Tag: Eightfold Path

Mediation Experiences – Cuatro

This is the fourth installment “Cuatro” in my series on my meditation experiences. The previous installments included:

Meditation Experiences – Uno where I covered some of the basics of meditation and how I began my own practice.

Meditation Experiences – Dos was targeted at a discussion on some of the benefits I have received from my practice.

Meditation Experiences – Tres is where I tried to make the case for having no expectations from your practice.

Ok enough about the past, but if you haven’t read these posts I recommend you do so, as this has been a journey for me, and you get a better context for what I have experienced if you start at the beginning. During the time that I have written this, I have been meditating on a daily basis for about 3 months. I don’t know if I mentioned this, but my practice has also included studying Buddhism, which I have been doing for maybe around the last 10 years or so. So when I talk about my practice it is comprised of meditation and Buddhist studies.

All of human history has been turbulent, but we are living in a strange era with this pandemic and technological advances that have brought so much prosperity to the world and at the same time caused so many people to be displaced. If there was ever a time that we needed something to provide a lifeline or an anchor in our world the time is now.

As I went beyond just studying and dedicated myself to daily meditation, I feel that this might be an answer to living a meaningful life amidst all this craziness. In fact, it may be the only true way out of this situation. The Buddha spent years coming to the realization that suffering exists as a natural state for human beings and that there is an end to suffering. His prescription was developing a practice of meditation and following the Eightfold Path. You might be thinking this is bullshit, how can I benefit from studying an applied philosophy created 2,500 years ago. I would argue that Buddhism has survived so long because it was relevant in the past and is relevant today and will be relevant in the future. The basic premise of Buddhism that life is Dukkha (suffering), is as true today as it was yesterday.

As I have become consistent with my practice and specifically the meditation component of it I have found it to be the lifeline that I so badly needed. I won’t kid you there are times when I sit down on my cushion and have trouble tuning out the world around me, thoughts about my work, or other things become so prominent that I have trouble staying present. While some sessions seem better than others, all of the time spent meditating is a respite from the insane world we live in. This daily practice starts out as somewhat of a challenge, but as you persist it becomes a habit, and you will start to look forward to it. You become your practice, you become compassionate, and ultimately you become Buddha. Your practice will soon become the most important thing in your life because all good things result from it. You might just become a better spouse, parent, or friend. You might even start seeing the world as it really is and you will start seeing the good in people.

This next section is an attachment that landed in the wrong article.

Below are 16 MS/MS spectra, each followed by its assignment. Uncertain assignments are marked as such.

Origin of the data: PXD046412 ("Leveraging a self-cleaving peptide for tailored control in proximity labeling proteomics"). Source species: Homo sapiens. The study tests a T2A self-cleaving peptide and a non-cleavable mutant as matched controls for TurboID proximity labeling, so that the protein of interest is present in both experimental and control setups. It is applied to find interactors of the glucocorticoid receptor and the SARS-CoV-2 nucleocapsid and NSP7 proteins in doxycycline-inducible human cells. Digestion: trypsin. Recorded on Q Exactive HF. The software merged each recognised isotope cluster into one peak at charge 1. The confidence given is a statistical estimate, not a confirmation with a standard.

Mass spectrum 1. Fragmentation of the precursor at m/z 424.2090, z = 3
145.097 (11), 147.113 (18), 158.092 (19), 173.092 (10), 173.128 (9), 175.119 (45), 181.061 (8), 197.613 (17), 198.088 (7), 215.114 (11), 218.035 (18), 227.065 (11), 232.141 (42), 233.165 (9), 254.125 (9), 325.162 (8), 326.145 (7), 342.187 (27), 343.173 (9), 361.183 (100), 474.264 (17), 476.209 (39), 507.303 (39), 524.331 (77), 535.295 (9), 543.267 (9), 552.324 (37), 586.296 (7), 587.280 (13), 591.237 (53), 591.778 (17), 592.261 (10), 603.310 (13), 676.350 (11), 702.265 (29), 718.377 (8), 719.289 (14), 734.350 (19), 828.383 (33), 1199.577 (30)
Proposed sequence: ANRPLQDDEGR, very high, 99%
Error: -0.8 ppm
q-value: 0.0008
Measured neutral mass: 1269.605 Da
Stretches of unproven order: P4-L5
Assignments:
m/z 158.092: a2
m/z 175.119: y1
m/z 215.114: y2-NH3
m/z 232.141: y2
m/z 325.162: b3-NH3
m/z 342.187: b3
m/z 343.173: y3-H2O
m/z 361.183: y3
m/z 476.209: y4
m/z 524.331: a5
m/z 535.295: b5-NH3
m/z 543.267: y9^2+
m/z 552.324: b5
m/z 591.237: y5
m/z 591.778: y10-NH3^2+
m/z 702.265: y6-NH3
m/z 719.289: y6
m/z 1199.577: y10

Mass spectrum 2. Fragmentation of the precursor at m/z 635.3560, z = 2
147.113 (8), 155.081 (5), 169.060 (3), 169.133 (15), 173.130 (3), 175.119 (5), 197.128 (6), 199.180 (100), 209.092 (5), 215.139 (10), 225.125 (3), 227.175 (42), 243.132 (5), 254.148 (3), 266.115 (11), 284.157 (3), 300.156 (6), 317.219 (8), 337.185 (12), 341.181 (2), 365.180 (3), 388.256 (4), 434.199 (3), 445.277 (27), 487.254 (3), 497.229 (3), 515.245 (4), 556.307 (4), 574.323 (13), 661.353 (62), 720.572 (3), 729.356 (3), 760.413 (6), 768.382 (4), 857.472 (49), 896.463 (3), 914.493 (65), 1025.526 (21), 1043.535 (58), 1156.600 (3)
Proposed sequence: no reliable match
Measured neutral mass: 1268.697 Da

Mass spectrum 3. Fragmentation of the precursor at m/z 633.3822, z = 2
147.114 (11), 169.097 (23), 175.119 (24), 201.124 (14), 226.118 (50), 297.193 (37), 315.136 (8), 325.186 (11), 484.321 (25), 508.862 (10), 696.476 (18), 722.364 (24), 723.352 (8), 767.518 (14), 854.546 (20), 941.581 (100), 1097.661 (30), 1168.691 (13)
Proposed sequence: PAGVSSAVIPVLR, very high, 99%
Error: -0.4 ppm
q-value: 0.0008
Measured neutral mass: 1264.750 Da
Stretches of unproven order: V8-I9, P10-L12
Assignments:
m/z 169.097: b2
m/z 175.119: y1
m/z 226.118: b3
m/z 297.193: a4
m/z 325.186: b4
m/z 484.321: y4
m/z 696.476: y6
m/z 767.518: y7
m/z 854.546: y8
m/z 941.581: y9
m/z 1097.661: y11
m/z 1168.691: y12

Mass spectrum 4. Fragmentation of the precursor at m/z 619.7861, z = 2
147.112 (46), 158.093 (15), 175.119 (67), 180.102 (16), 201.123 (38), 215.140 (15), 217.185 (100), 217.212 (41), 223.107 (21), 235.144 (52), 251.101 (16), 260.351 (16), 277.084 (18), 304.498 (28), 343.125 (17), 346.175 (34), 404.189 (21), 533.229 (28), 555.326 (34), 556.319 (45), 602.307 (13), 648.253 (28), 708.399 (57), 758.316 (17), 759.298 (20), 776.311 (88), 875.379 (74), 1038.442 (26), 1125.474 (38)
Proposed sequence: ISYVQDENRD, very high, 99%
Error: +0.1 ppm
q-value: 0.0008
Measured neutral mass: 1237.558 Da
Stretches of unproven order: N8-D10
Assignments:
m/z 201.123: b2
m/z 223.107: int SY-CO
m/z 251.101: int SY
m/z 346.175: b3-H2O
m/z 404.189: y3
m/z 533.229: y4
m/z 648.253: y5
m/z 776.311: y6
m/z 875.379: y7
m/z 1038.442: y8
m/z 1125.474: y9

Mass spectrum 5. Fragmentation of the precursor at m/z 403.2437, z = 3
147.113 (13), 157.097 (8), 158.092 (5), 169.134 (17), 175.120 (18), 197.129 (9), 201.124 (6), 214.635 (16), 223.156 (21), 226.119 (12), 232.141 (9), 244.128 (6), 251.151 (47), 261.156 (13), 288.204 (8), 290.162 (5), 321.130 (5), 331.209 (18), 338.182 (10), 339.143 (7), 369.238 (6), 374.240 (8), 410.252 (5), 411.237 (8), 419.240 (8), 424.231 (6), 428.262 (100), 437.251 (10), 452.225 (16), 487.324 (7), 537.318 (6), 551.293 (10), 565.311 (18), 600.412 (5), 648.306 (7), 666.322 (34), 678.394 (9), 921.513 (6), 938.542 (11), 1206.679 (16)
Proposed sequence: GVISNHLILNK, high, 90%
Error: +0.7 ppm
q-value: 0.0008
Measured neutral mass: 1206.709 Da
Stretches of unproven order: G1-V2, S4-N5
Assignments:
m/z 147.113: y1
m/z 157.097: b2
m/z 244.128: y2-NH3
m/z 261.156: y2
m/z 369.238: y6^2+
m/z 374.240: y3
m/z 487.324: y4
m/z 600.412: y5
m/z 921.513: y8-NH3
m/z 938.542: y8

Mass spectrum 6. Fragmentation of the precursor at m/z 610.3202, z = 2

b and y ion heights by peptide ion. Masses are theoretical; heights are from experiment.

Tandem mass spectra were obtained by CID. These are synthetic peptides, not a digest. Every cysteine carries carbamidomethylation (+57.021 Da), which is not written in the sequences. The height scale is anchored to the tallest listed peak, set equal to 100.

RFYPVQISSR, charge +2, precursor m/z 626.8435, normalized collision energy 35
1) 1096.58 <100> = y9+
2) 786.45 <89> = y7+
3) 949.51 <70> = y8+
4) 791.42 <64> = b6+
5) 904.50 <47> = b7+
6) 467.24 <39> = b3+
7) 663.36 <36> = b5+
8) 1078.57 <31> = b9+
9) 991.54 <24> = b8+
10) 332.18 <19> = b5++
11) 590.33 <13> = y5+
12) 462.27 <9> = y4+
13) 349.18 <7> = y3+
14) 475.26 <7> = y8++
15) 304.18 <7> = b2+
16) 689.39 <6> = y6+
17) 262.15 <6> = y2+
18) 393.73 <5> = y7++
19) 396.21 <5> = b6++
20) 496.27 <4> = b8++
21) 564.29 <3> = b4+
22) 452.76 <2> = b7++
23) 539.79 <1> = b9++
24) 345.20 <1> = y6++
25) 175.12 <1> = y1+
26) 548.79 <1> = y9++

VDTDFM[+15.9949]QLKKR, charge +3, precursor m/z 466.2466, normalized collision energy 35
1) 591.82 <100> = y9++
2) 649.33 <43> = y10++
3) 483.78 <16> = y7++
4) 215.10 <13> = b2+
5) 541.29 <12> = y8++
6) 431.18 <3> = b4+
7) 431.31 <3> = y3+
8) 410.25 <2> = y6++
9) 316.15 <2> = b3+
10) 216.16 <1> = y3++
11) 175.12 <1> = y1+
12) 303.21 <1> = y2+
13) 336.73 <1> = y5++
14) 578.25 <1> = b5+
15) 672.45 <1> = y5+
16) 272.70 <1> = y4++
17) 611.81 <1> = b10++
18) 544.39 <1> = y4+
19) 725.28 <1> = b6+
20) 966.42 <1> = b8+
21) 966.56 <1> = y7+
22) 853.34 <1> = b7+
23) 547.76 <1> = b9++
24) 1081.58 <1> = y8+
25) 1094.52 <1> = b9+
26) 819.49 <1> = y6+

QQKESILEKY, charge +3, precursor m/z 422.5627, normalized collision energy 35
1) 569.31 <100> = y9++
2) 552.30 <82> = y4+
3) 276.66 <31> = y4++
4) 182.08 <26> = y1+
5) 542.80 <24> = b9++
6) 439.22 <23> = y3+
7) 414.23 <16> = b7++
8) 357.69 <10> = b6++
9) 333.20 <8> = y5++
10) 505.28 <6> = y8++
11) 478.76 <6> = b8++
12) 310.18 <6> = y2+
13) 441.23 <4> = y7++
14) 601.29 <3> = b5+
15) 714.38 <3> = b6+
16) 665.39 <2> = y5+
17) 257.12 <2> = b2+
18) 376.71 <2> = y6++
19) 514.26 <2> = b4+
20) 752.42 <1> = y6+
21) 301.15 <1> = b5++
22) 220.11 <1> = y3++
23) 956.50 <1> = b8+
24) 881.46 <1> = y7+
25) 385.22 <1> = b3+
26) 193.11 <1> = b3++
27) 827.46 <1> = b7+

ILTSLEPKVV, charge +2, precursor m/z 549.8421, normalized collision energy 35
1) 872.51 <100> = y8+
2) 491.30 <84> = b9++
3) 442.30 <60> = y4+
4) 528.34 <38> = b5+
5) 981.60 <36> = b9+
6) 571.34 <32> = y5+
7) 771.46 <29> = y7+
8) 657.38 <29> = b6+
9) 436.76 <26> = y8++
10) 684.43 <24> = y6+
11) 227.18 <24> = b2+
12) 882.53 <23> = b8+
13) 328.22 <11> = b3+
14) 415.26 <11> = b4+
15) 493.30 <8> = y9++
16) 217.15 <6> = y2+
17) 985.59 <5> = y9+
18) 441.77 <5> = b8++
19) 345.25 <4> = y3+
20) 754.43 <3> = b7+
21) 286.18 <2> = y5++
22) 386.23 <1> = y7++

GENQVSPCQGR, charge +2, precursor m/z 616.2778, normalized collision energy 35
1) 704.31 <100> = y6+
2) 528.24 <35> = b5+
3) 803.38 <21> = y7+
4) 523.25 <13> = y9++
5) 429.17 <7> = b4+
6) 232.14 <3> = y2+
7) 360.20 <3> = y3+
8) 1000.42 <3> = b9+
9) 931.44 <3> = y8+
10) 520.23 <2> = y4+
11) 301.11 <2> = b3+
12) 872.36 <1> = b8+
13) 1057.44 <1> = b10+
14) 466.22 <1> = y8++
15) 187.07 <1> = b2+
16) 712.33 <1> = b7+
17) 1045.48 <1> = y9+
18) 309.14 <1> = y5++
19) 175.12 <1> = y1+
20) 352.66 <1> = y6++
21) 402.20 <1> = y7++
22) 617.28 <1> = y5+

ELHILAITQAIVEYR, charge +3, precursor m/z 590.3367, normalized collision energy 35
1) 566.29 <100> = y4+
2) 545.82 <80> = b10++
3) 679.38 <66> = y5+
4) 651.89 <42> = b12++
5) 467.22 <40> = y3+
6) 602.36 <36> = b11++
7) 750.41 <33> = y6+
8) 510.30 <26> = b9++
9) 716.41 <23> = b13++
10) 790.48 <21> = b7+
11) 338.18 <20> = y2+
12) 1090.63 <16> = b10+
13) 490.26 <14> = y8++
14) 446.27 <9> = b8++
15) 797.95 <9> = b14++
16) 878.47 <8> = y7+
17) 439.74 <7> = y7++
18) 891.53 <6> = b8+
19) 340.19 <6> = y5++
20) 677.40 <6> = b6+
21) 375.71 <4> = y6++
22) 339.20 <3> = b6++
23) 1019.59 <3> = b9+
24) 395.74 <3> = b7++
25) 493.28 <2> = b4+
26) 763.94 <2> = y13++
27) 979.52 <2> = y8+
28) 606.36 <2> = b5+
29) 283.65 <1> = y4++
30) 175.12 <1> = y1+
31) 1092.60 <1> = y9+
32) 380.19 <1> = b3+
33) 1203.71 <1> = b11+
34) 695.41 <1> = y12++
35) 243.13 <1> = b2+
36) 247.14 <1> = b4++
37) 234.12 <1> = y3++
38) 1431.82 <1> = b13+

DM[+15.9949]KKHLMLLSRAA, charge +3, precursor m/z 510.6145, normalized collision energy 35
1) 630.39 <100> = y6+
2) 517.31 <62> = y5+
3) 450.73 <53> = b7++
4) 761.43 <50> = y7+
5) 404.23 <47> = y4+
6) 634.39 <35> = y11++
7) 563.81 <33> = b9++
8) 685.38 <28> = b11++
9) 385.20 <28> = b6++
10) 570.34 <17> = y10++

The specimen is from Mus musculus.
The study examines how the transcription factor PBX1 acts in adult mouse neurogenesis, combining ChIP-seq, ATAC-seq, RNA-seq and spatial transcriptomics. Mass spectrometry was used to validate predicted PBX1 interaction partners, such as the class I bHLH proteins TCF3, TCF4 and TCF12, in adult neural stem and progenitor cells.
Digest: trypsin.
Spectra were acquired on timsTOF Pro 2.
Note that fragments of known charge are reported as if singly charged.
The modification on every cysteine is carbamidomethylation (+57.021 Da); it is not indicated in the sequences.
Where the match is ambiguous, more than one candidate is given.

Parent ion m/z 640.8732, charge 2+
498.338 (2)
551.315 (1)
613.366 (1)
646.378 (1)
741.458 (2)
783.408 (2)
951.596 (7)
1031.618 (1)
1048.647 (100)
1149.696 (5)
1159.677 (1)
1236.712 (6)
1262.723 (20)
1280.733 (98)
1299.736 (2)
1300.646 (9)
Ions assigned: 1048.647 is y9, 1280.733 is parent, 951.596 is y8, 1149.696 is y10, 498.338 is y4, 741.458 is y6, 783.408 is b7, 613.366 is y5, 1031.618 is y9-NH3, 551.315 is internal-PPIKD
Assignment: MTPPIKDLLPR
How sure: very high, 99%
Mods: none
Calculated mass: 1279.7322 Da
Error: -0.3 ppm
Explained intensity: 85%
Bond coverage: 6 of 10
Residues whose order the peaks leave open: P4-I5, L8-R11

I will leave you with this somewhat funny quote from the Dalai Lama:

Namaste

 

Note: I wrote this post using Grammarly, which really helps. Give it a try, it works with WordPress and Google Docs.

Follow me on Instagram for daily wisdom https://www.instagram.com/joersacco/


This post was proofread by Grammarly.

If you would like to support this blog, check out the awesome selection of eBooks at:

Mind, Body, Spirit books at eBooks.com

If eBooks aren’t your thing, check out my Resources page for additional ways to support this blog.

Visit my other blog Inspirational Book Reviews where I review some incredible literature.

 

 

 

The end of suffering

Random Thoughts / Poetry

The End Of Suffering

You know everything is impermanent

Yet you choose to suffer

Only change is certain

Yet you choose to suffer

You are aging day by day

Yet you choose to suffer

Life and death is ever-present

Yet you choose to suffer

Love and joy surround you

Yet you choose to suffer

You have no direction

You can find no end to suffering

The end to your suffering is a walk down the Eightfold Path

 

Namaste

 

If you would like to support this blog, check out the awesome selection of eBooks at:

Mind, Body, Spirit books at eBooks.com

If eBooks aren’t your thing, check out my Resources page for additional ways to support this blog.

Visit my other blog Inspirational Book Reviews where I review some incredible literature.

 

The way

I’m paraphrasing here, but from the book UNFU*K Yourself by Gary Bishop, he says something like “Only You Can Save Yourself”. So when I say let your practice be your salvation, it means your practice, not someone else, but you must become your own salvation. Your practice and I mean meditation and studies are the means that will lead you to find yourself.

The only way to reveal the true you, the you that is buried deep inside is through your practice. Without daily practice you continually let yourself become some manifestation of your environment and you move further away from who you really are. Either you direct your mind or the world around you will do it for you. I think this quote from the Buddha illustrates my point about why your practice is so important.

For a Buddhist, there is only the way, and the way is to practice.

Namaste

 

If you would like to support this blog, check out the awesome selection of eBooks at:

Mind, Body, Spirit books at eBooks.com

If eBooks aren’t your thing, check out my Resources page for additional ways to support this blog.

Visit my other blog Inspirational Book Reviews where I review some incredible literature.

 

Do you have Buddha nature?